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Trivia / Full Metal Jacket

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  • AFI's 100 Years… 100 Thrills: #95
  • Banned in China: The Vietnamese Authority of Broadcasting and Electronic Information told Netflix in writing to take the movie out of its Vietnamese service in 2017.
  • California Doubling: London for both Marine Corps Recruit Depot Parris Island and for Vietnam.
  • Cast the Expert: R. Lee Ermey was originally just a technician on the film, there to make a couple of films to advise the actor playing the Drill Sergeant Nasty on how it should be done. Then Kubrick saw his tapes... said tapes were of Ermey performing his Drill Sergeant Nasty speeches while being constantly pelted with rotten oranges for fifteen minutes. He never stopped, flubbed, or repeated himself throughout the whole thing. More importantly he also knew what a drill instructor ISN'T supposed to do, knowing where the line is between making a new recruit's life hell to teach them how to survive a warzone into unproductive abuse that just wastes time and sanity of everyone involved, and crossing it anyway to make Hartman more unlikable.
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  • Cast the Runner-Up: R. Lee Ermey was originally going to be a technical advisor, with Gunnery Sergeant Hartman being played by an actor. When the role was given to R. Lee Ermey instead, the actor who was going to play Hartman played the helicopter door gunner instead.
  • Completely Different Title: While a few countries went for variations for "metal jacket", in South America (plus Portugal) went for the poster, translating Joker's "Born To Kill". Central America went for yet another scene, Cara de guerra, "War face".
    • Bulgaria: Full Combat Gear
    • Hungary: Steel Projectile
    • Poland: Full Magazine
    • Serbia: Battle Bullets
    • Taiwan: Golden Armor
  • Creator's Oddball: After Spartacus, this is second least Kubrickian film. Kubrick was brought in as a hired gun on the former (Spartacus belongs to Kirk Douglas and Kubrick does not consider it part of his filmography). But in Full Metal Jacket, in which Kubrick has full control, a lot of Kubrick trademarks are missing such as long silences, long distance character shots, the use of classical music in the film score, insistence on subdued performances, and a feeling of general detachment. It may be due to the subject matter. Also, R. Lee Ermey undoubtedly stole the show and his "up in your face" style is very out of character for characters in Kubrick films. Also, Ermey (a real drill sergeant) was allowed to ad-lib all of his own lines, definitely unusual for control freak Kubrick.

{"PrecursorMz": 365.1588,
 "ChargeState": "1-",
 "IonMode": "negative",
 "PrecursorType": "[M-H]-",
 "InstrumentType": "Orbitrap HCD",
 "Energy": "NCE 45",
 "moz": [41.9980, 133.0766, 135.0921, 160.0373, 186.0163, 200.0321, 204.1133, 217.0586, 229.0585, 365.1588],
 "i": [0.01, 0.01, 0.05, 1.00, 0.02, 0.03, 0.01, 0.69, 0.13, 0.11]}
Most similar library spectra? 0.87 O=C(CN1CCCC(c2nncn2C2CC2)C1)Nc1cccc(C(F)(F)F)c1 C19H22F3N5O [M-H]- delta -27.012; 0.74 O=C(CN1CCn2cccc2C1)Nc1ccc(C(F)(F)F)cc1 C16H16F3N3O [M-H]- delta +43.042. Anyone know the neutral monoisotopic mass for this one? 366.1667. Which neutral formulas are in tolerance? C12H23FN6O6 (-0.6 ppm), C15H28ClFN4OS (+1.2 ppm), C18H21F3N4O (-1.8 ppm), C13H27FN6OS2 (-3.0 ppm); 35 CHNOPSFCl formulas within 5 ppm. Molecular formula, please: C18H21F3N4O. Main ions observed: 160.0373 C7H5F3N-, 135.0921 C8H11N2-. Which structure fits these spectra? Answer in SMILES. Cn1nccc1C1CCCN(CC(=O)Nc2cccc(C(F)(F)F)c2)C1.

• Deleted Scene:
    • One scene cut from the movie showed a group of Marines playing soccer. The scene was cut because a shot revealed they were kicking a human head, not a soccer ball.
    • A sex scene with Pvt. Joker and the Vietnamese prostitute was cut. According to the actress, Stanley Kubrick cut the scene because it detracted from the cold mood of the film.
    • R. Lee Ermey claimed that a scene was cut in which Hartman breaks character and warmly expresses pride toward the recruits for having completed their training.
  • Dyeing for Your Art: Vincent D'Onofrio gained so much weight for his role as Pvt. Gomer Pyle, that he tore ligaments in his knees during the obstacle course scene. He surpassed Robert De Niro's record (for Raging Bull) for most weight gained for a role, over 70 pounds. He would gain weight again for Wilson Fisk in Daredevil (2015), a version of Marvel's Kingpin that has some traits of Gomer Pyle.
  • Enforced Method Acting:
    • To make the recruits' reactions to Gunnery Sgt. Hartman as realistic as possible, Stanley Kubrick made sure that R. Lee Ermey did not socialize with the actors playing recruits. They also didn't get to meet him prior to filming. Ermey said in an interview decades later that he's met some of the actors playing recruits in the years since and that they still reacted as if he'd unload on them at any moment.